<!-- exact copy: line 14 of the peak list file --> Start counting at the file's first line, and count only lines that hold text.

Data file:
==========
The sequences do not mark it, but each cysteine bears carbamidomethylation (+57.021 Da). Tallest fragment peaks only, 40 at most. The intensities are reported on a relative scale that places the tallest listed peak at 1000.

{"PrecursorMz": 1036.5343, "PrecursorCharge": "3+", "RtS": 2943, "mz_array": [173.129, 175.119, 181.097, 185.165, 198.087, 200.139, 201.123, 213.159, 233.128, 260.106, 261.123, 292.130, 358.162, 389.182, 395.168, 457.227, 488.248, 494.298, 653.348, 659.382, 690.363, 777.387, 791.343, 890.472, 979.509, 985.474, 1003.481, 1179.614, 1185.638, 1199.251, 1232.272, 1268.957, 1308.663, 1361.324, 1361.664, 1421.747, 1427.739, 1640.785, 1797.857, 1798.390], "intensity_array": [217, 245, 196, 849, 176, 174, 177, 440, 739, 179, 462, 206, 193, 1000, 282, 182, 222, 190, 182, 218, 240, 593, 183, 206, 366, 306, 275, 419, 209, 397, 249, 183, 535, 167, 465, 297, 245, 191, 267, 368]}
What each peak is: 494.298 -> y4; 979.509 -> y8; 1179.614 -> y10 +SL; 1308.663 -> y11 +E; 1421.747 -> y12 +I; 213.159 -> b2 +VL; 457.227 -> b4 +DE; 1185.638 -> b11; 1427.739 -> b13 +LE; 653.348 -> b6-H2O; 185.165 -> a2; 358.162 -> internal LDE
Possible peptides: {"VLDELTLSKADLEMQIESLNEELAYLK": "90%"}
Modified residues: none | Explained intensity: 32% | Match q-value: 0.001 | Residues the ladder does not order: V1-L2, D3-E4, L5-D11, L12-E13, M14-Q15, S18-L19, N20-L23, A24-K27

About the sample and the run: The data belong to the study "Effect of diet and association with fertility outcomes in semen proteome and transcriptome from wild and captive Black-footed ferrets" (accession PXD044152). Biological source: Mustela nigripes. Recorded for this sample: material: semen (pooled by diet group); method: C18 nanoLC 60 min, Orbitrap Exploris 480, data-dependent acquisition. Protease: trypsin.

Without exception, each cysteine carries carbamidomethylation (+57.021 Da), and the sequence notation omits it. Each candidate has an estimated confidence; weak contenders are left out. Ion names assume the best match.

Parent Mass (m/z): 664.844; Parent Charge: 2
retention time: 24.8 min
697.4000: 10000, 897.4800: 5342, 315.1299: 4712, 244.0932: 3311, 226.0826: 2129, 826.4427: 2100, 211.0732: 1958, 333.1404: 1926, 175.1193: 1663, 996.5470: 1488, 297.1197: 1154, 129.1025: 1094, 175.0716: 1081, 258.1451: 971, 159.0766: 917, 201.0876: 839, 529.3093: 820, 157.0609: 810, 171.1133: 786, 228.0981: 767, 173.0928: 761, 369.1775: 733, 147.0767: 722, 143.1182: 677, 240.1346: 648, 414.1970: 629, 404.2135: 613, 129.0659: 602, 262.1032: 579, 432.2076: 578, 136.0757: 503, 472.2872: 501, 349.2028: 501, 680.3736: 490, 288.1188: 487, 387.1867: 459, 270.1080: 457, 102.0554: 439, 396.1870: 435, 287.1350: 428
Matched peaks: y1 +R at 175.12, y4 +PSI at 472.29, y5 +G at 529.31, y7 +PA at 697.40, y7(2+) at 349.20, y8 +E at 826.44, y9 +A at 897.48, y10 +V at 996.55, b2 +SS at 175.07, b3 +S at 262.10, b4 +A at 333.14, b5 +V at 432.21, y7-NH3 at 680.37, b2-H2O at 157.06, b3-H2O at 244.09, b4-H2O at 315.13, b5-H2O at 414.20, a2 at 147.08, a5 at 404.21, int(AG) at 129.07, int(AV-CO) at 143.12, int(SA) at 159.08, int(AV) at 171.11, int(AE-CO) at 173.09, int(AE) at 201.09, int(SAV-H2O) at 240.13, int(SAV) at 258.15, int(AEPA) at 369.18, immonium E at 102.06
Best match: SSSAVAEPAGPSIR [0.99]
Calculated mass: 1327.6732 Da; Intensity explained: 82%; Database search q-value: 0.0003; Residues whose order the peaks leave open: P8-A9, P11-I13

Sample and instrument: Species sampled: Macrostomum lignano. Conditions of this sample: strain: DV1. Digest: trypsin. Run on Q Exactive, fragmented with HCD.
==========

Sample and instrument: Species sampled: Macrostomum lignano. Conditions of this sample: strain: DV1. Digest: trypsin. Run on Q Exactive, fragmented with HCD.